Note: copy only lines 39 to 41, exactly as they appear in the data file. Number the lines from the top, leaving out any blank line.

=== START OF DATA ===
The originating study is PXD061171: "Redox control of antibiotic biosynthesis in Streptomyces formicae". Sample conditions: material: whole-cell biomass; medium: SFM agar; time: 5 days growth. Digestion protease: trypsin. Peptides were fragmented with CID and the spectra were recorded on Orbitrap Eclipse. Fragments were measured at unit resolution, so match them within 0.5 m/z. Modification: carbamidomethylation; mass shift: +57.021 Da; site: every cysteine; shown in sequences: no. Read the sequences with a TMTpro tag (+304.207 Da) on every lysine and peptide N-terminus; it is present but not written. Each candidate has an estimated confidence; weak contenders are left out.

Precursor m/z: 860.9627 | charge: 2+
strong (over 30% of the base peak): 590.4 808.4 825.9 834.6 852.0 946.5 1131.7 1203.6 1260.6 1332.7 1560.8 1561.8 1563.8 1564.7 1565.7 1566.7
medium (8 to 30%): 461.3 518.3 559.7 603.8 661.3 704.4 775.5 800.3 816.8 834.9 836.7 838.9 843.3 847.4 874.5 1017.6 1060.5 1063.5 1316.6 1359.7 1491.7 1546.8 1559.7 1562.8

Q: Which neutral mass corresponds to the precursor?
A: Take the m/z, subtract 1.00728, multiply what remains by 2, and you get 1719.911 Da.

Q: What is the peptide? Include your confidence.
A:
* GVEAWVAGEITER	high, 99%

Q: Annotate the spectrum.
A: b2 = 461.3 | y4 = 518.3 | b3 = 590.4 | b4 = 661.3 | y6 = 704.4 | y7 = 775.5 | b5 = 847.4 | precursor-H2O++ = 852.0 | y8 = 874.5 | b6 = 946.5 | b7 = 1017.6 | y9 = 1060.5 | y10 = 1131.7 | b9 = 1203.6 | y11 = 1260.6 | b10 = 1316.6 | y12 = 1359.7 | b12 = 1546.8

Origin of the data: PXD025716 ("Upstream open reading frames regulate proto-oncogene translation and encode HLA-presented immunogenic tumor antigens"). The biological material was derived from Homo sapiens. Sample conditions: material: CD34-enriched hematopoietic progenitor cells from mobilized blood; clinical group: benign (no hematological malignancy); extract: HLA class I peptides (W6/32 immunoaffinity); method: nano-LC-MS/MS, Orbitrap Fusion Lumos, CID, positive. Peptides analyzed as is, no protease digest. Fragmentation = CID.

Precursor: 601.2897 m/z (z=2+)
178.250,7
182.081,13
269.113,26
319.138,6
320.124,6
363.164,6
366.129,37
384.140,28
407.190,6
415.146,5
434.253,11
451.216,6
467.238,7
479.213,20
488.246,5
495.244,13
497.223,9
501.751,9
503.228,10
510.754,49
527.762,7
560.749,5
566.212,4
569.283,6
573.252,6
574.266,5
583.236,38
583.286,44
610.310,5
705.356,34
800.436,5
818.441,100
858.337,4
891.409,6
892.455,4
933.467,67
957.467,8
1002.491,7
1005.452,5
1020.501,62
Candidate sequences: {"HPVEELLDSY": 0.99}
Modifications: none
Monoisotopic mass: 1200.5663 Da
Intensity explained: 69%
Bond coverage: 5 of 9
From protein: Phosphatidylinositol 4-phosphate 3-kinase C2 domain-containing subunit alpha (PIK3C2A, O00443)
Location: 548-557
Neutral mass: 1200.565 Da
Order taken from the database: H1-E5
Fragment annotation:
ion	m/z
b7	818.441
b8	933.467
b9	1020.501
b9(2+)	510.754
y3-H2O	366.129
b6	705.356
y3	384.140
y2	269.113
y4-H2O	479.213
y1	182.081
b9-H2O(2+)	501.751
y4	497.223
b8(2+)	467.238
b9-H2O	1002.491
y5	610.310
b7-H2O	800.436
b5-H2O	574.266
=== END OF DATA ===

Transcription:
574.266,5
583.236,38
583.286,44